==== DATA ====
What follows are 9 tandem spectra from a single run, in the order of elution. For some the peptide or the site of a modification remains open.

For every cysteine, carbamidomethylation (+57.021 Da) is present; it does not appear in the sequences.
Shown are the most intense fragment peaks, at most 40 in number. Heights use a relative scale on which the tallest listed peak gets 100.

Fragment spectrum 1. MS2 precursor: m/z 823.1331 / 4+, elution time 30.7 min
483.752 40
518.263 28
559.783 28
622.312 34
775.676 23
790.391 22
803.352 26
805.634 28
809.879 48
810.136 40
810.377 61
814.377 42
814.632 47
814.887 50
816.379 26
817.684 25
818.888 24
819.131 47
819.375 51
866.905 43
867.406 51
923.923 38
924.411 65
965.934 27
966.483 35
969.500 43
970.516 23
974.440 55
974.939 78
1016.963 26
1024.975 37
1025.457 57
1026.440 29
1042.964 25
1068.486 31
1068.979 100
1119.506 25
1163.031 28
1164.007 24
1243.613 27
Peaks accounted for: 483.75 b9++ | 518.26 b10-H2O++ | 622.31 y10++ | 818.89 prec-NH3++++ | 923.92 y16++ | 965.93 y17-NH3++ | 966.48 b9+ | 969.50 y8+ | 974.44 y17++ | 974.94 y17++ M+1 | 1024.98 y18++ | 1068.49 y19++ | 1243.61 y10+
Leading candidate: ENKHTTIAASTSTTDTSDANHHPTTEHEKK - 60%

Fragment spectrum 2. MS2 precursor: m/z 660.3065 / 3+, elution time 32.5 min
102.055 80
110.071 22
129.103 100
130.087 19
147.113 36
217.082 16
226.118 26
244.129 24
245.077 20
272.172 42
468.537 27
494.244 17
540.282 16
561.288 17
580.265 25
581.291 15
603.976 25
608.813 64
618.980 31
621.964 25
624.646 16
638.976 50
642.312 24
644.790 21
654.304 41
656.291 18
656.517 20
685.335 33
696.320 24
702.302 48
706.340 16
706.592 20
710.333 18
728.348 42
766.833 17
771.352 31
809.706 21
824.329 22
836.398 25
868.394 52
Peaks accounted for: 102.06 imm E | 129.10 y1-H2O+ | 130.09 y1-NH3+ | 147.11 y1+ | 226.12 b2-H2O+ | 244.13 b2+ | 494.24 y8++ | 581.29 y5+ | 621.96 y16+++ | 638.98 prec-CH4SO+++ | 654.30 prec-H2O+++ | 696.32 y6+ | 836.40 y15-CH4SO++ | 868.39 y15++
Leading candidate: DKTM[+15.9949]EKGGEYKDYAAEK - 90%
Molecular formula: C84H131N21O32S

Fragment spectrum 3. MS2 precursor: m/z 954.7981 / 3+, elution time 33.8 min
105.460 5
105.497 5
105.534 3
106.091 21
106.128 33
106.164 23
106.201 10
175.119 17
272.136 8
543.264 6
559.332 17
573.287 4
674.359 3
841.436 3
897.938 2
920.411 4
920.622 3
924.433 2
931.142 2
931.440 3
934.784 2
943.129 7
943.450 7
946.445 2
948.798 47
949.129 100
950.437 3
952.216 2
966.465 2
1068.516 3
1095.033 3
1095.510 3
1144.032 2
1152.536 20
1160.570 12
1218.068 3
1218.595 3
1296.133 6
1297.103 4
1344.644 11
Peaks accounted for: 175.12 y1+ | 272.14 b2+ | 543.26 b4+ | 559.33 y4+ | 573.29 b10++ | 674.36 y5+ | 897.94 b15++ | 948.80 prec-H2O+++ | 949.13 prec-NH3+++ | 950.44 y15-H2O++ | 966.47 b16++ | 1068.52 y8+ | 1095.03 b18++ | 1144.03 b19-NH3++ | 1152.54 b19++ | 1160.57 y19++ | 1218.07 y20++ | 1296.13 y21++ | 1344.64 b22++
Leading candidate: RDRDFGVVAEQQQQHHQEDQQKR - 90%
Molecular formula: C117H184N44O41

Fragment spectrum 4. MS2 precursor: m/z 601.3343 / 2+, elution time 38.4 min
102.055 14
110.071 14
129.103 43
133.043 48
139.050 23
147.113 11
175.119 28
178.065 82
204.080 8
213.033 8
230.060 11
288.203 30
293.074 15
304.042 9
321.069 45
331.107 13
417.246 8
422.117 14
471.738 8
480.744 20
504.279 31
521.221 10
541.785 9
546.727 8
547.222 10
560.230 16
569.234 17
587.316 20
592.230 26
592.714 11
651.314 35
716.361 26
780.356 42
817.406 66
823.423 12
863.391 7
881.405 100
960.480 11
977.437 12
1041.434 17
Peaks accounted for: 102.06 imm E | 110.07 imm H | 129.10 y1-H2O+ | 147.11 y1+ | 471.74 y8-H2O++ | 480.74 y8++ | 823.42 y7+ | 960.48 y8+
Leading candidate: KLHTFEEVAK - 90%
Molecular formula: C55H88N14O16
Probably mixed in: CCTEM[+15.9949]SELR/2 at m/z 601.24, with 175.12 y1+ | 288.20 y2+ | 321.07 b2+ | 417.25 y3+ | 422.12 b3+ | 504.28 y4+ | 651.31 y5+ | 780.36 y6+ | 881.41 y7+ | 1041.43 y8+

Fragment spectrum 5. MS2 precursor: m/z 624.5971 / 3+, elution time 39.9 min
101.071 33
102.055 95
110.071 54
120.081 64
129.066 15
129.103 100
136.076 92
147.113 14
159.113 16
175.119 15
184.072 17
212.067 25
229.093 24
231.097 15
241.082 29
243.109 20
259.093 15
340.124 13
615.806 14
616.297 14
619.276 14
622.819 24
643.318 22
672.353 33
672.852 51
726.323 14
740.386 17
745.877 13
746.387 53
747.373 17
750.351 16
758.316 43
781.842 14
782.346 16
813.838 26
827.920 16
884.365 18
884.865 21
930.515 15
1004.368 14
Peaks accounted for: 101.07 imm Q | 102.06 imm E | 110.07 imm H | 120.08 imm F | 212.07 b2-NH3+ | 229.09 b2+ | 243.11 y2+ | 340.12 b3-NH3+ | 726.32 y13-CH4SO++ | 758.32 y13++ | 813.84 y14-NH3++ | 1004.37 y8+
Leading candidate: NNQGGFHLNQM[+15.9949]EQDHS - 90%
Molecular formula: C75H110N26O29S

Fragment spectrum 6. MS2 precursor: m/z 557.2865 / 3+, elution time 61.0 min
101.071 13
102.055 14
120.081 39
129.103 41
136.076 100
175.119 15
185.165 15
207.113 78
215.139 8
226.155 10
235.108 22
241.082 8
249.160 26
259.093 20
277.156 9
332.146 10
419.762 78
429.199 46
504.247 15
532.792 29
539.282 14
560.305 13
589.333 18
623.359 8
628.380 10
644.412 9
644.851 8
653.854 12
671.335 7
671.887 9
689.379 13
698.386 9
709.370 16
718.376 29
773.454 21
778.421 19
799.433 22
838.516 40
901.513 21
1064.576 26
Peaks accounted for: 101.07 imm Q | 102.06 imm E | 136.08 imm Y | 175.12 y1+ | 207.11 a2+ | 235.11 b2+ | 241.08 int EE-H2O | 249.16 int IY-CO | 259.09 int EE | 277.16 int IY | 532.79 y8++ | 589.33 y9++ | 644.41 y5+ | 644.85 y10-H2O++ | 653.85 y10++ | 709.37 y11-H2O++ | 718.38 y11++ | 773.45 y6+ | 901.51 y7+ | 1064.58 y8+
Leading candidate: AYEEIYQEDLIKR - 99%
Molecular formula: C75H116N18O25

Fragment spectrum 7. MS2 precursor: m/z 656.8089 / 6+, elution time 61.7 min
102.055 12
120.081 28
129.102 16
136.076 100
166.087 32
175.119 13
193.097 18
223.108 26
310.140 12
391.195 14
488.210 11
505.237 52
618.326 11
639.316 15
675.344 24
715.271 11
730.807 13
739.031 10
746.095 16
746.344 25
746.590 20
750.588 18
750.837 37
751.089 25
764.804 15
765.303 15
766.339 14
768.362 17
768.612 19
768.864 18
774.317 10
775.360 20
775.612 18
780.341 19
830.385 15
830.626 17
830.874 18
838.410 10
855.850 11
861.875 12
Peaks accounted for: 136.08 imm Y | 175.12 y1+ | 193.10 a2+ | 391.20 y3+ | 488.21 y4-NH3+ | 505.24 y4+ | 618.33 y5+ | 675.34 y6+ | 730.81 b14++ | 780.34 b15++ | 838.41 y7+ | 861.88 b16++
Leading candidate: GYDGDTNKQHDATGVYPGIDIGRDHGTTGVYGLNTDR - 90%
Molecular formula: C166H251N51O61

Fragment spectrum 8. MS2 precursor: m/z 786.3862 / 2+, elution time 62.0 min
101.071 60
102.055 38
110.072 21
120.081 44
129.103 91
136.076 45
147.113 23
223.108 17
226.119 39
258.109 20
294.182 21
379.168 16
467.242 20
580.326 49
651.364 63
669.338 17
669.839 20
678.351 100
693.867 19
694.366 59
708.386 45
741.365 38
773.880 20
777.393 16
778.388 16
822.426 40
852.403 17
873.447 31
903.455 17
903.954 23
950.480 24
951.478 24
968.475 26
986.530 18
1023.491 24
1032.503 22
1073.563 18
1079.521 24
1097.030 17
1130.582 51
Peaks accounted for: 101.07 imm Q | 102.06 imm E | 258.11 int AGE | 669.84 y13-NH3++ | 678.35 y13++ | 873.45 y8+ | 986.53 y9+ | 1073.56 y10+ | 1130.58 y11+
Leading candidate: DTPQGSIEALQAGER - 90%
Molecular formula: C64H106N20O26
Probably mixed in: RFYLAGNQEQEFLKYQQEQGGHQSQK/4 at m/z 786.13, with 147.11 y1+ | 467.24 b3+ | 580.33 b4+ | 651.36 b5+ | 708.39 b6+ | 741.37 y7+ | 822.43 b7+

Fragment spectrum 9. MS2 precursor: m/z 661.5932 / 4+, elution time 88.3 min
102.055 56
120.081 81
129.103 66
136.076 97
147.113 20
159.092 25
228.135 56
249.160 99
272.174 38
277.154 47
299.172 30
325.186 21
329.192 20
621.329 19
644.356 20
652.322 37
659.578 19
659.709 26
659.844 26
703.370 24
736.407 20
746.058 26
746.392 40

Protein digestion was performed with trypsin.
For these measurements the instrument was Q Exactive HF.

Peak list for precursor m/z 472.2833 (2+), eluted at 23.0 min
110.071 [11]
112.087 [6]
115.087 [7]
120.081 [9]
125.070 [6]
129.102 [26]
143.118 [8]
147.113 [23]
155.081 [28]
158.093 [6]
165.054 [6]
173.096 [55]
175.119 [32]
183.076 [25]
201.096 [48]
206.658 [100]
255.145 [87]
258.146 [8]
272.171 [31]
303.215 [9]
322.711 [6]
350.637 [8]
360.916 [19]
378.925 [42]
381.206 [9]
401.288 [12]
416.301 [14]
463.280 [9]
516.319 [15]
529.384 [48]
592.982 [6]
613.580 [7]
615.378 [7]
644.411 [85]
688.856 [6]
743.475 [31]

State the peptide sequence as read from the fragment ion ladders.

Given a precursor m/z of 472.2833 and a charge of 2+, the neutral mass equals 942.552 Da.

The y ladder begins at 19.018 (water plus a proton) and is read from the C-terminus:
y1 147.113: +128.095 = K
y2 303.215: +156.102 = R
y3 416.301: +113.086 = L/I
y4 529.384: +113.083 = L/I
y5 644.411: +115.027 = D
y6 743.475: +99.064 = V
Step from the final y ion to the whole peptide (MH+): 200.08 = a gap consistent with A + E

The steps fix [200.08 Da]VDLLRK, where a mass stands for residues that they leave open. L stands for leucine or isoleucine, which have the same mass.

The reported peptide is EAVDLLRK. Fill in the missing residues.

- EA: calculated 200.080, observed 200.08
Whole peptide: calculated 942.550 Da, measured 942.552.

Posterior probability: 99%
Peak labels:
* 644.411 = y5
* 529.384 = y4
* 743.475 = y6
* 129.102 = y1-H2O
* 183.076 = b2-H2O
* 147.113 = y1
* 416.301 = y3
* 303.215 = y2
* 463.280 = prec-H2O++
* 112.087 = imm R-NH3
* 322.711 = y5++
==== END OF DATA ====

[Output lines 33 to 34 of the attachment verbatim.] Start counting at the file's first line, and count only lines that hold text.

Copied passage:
974.939 78
1016.963 26